Thursday, April 13, 2017

Sustainable Blogging?

Have you ever walked out of a class with a holy-crap-my-whole-world-view-and-perspective-just-changed feeling? Because I just did.

Last semester, I decided that I wanted to go into marketing and marketing research after graduation next year. In order to pursue that goal, I decided to take a class on consumer behavior this semester. Throughout the past three months, sitting in lecture has only reaffirmed that this is the area I am interested in and want to pursue, but today it rocked my world. 

Our professor has us read articles before each day and today's got the ball rolling for me. (Read it here!) The article gives the background of what really goes into producing products for the fashion industry and how much your $8 shirt from Forever 21 really costs in terms of labor and our environment. I can hear the groans. Yet another privileged millennial blaming the previous generations for killing our environment without any real intentions of fixing it. And maybe that's true. 

But get this, I don't really give much concern to the environment, as horrible as that is. I'm a Southerner born and raised, who has identified as conservative for as long as I can remember. I don't take the stance that the EPA is horrible, but the safety and longevity of our planet isn't something that crosses my mind on a regular basis, does it cross yours? If so, kudos to you. I'm not saying that one class has made me change all my political beliefs (not going to get into that one), but it has got my wheels turning. 

The biggest thing that kept coming into my head while my professor lectured was "what would sustainability look like for blogging?" As a blog-lover and attempting blogger myself, I read at least twenty blog posts every single day. You know what they all center on? Consumption. Bloggers make money by getting others to consume and by consuming themselves. Companies send out products to digital influencers with the hopes that they'll share them with their following and all of us who look to these influencers for what's "on trend" will buy those products too.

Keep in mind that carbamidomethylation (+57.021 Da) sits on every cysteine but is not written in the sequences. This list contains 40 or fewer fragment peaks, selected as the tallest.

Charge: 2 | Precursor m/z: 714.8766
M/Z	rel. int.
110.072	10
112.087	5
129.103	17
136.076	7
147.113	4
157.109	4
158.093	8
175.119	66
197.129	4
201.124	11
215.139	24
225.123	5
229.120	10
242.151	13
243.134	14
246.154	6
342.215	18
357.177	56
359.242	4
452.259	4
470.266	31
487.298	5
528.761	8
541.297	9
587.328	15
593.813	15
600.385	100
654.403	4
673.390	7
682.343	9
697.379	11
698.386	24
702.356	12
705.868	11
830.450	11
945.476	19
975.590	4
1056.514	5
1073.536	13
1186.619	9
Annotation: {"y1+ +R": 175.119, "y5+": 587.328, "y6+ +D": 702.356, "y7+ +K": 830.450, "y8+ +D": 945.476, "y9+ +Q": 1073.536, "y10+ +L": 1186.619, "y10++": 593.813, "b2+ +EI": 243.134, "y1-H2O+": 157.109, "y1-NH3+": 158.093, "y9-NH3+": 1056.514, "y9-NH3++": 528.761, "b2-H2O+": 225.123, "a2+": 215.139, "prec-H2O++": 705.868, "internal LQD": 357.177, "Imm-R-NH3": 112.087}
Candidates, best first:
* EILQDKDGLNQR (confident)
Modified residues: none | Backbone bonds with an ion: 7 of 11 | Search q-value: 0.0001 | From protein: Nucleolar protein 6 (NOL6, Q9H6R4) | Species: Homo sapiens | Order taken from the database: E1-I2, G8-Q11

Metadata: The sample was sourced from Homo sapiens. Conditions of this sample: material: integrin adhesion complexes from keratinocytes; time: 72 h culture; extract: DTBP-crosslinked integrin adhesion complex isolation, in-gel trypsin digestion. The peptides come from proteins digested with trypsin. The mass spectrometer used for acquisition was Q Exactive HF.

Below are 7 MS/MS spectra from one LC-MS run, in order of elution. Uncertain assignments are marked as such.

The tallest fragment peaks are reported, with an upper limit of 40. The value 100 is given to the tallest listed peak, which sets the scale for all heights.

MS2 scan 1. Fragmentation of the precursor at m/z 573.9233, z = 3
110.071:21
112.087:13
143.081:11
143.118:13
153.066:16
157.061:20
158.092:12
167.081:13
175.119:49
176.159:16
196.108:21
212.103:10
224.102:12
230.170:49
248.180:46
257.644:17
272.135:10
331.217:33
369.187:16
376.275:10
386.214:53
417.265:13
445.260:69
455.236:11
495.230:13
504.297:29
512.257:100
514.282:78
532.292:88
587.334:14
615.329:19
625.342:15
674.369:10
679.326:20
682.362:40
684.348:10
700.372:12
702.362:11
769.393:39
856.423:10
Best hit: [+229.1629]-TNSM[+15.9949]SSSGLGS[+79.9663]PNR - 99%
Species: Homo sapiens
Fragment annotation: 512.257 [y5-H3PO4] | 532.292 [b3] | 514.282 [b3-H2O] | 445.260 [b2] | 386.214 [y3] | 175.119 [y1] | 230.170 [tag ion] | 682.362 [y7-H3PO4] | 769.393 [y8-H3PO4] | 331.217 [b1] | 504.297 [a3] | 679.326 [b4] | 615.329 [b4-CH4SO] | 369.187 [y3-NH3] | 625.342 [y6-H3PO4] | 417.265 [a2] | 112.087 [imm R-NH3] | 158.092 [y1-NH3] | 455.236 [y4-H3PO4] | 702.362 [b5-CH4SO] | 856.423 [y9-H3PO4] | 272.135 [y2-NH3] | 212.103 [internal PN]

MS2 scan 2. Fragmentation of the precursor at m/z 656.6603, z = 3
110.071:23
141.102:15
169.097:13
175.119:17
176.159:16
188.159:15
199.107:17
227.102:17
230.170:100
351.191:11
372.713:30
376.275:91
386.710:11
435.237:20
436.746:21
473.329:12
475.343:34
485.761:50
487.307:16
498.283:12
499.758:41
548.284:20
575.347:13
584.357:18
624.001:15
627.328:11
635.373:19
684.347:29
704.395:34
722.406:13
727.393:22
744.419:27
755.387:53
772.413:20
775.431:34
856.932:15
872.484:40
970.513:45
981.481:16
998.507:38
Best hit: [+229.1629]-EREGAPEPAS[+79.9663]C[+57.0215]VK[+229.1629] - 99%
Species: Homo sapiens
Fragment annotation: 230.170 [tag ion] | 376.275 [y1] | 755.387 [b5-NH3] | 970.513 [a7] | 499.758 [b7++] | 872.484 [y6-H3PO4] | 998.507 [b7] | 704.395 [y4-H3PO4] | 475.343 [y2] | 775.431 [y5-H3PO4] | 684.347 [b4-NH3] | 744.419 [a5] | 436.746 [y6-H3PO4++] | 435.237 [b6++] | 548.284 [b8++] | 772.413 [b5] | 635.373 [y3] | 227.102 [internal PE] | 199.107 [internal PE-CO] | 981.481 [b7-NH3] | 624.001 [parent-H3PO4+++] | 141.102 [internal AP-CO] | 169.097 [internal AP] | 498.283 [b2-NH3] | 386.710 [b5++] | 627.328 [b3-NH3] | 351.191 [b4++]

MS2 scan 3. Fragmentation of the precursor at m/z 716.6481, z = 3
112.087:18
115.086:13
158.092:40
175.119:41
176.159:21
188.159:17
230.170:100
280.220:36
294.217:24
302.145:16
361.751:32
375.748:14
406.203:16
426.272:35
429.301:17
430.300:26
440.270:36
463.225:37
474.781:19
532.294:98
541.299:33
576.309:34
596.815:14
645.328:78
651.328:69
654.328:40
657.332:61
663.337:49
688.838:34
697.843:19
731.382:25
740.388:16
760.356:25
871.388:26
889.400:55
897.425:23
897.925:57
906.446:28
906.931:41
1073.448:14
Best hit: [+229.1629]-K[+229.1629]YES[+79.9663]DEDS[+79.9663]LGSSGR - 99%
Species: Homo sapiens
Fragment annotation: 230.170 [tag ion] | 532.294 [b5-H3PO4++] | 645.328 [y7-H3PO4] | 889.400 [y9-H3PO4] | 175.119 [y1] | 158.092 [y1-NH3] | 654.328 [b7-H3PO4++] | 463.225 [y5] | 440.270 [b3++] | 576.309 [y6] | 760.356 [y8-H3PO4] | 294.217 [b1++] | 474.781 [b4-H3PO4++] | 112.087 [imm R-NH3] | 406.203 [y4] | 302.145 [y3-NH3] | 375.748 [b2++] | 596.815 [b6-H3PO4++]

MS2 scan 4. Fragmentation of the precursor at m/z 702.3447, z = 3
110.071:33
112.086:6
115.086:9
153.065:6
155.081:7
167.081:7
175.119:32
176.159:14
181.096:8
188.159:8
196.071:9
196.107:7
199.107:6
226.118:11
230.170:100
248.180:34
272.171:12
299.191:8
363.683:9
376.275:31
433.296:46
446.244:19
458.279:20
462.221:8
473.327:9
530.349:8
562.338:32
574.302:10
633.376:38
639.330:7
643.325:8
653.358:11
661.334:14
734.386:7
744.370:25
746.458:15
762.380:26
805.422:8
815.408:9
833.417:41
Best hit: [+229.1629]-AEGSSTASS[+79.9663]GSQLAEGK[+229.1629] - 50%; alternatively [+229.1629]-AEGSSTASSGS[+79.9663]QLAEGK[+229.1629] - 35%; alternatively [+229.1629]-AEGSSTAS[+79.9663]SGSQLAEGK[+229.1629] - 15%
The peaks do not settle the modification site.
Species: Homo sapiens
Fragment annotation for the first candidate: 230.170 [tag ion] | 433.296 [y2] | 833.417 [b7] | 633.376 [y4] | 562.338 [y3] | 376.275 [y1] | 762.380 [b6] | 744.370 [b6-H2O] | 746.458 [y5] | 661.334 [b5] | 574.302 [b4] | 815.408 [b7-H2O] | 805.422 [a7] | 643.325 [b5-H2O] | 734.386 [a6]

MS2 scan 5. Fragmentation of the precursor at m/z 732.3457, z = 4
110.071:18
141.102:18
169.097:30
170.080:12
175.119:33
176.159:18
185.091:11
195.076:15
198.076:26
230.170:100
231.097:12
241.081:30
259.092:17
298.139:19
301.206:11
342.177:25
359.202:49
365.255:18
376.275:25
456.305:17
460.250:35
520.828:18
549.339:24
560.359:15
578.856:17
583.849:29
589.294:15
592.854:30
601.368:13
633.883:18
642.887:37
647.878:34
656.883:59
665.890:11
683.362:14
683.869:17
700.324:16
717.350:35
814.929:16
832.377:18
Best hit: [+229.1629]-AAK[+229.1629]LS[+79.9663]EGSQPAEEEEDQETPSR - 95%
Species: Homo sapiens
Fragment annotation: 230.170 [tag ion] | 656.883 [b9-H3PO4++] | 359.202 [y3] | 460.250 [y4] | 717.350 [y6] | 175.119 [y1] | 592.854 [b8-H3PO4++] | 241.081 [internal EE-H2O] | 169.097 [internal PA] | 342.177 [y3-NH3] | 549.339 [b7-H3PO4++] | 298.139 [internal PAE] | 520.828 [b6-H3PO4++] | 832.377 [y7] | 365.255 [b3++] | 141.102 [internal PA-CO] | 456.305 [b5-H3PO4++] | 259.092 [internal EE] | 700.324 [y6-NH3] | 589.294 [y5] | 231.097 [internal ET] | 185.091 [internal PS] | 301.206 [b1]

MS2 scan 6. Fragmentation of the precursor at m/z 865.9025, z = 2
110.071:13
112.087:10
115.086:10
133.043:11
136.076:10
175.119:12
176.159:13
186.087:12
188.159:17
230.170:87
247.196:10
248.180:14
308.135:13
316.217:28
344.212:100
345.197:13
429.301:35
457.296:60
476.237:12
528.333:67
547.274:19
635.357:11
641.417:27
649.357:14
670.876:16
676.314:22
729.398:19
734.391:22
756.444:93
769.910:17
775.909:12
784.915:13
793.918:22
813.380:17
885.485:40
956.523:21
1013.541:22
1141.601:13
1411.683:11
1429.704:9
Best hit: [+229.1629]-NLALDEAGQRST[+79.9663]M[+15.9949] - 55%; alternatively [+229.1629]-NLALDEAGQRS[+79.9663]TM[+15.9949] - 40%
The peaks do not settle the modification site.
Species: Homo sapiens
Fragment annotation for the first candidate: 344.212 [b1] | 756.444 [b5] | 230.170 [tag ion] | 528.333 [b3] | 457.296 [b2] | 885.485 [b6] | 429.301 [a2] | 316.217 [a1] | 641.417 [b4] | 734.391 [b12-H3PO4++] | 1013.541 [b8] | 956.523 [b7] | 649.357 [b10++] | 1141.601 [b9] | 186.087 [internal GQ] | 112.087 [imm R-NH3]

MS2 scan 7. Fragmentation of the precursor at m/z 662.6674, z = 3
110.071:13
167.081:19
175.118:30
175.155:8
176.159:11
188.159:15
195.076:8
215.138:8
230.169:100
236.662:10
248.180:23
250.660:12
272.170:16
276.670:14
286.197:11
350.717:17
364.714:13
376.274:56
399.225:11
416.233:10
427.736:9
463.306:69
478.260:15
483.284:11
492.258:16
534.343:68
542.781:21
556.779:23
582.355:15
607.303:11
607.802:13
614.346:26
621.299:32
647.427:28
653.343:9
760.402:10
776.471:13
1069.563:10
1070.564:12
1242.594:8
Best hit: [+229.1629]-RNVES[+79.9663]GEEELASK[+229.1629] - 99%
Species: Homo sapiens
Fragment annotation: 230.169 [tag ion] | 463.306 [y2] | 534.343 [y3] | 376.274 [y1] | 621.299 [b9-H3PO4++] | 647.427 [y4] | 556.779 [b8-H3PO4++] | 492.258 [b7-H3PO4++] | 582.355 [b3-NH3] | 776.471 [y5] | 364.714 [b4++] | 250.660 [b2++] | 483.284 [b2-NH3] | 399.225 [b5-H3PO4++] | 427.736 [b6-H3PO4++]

This isn't a new concept at all. How long have celebrities appeared in ads so consumers would associate the product with their favorite celebrity and buy it? But this marketing strategy is continuing this notion that materialism makes you happy and you need the newest, coolest, trendiest thing in order to fit in with society. Now there is nothing wrong with trends and the cycle of what is popular in fashion, but what would it look like if we only encouraged NECESSARY consumption? What would blogging look like?

Would we see fewer bloggers? Or would we see bloggers encourage re-wearing and re-styling items? Of course we don't see bloggers' real lives through the internet, they may wear the same piece a hundred times. But what does that matter if they're not telling those they influence that they do wear an item until it's completely worn out or until it's out grown, then pass it on? What gets portrayed is constant frivolous consumption and it encourages other to do the same. 

The articles I liked at the top suggested investing in pieces and then wearing them until they're completely worn out. That doesn't always seem realistic, speaking as a poor college student who can't afford to drop $100 on jeans, but I think it could be possible. And I would really like to see it happen. Yes seeing all of the pretty, new, trendy fashions on beautiful bloggers is fun, but I think it also drives this perception that you need to have those things and always be getting more new things, especially if you're someone who wants to be a blogger. I would love to see blogs about minimalistic buying and capsule closets and how to creatively style pieces you already have. I think it could make a huge difference. If bloggers change how they encourage consumption, maybe it would change how companies approach producing and marketing their products, and in turn encourage them to produce in a more sustainable way. 

These are just my long, post-paradigm-shifting-class thoughts, but I would love to hear your thoughts. What do you think? Could blogging as an industry become more sustainable?

1 comment :

  1. Ashley - great, thought-provoking blog post. I think it is fantastic that you were able to apply our class on sustainability to blogging. You bring up some really interesting questions: What would blogging look like if it only encouraged necessary consumption? Would we see fewer bloggers? Or would we see bloggers encourage re-wearing and re-styling items? I do not know the answers, but I hope to see them in play one day. You also make a good point about backgrounds and politics. No matter where we are from and what we believe, we can all choose to care about the environment.